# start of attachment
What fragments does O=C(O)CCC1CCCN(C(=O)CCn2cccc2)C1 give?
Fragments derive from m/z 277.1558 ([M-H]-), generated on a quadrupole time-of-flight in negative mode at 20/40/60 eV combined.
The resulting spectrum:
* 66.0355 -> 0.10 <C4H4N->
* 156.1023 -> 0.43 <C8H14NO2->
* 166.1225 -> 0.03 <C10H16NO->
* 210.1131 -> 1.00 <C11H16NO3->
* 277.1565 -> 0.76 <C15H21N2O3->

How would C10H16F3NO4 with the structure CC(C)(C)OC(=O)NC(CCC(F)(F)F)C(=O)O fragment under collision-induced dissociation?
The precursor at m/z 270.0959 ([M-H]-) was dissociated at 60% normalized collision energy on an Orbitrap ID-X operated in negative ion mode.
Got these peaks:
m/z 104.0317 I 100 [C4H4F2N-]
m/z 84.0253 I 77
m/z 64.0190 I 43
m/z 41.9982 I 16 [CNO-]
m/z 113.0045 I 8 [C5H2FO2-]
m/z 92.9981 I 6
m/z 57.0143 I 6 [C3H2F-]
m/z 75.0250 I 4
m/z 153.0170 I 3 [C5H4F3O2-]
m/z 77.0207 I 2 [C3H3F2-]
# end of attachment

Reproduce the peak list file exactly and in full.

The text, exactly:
What fragments does O=C(O)CCC1CCCN(C(=O)CCn2cccc2)C1 give?
Fragments derive from m/z 277.1558 ([M-H]-), generated on a quadrupole time-of-flight in negative mode at 20/40/60 eV combined.
The resulting spectrum:
* 66.0355 -> 0.10 <C4H4N->
* 156.1023 -> 0.43 <C8H14NO2->
* 166.1225 -> 0.03 <C10H16NO->
* 210.1131 -> 1.00 <C11H16NO3->
* 277.1565 -> 0.76 <C15H21N2O3->

How would C10H16F3NO4 with the structure CC(C)(C)OC(=O)NC(CCC(F)(F)F)C(=O)O fragment under collision-induced dissociation?
The precursor at m/z 270.0959 ([M-H]-) was dissociated at 60% normalized collision energy on an Orbitrap ID-X operated in negative ion mode.
Got these peaks:
m/z 104.0317 I 100 [C4H4F2N-]
m/z 84.0253 I 77
m/z 64.0190 I 43
m/z 41.9982 I 16 [CNO-]
m/z 113.0045 I 8 [C5H2FO2-]
m/z 92.9981 I 6
m/z 57.0143 I 6 [C3H2F-]
m/z 75.0250 I 4
m/z 153.0170 I 3 [C5H4F3O2-]
m/z 77.0207 I 2 [C3H3F2-]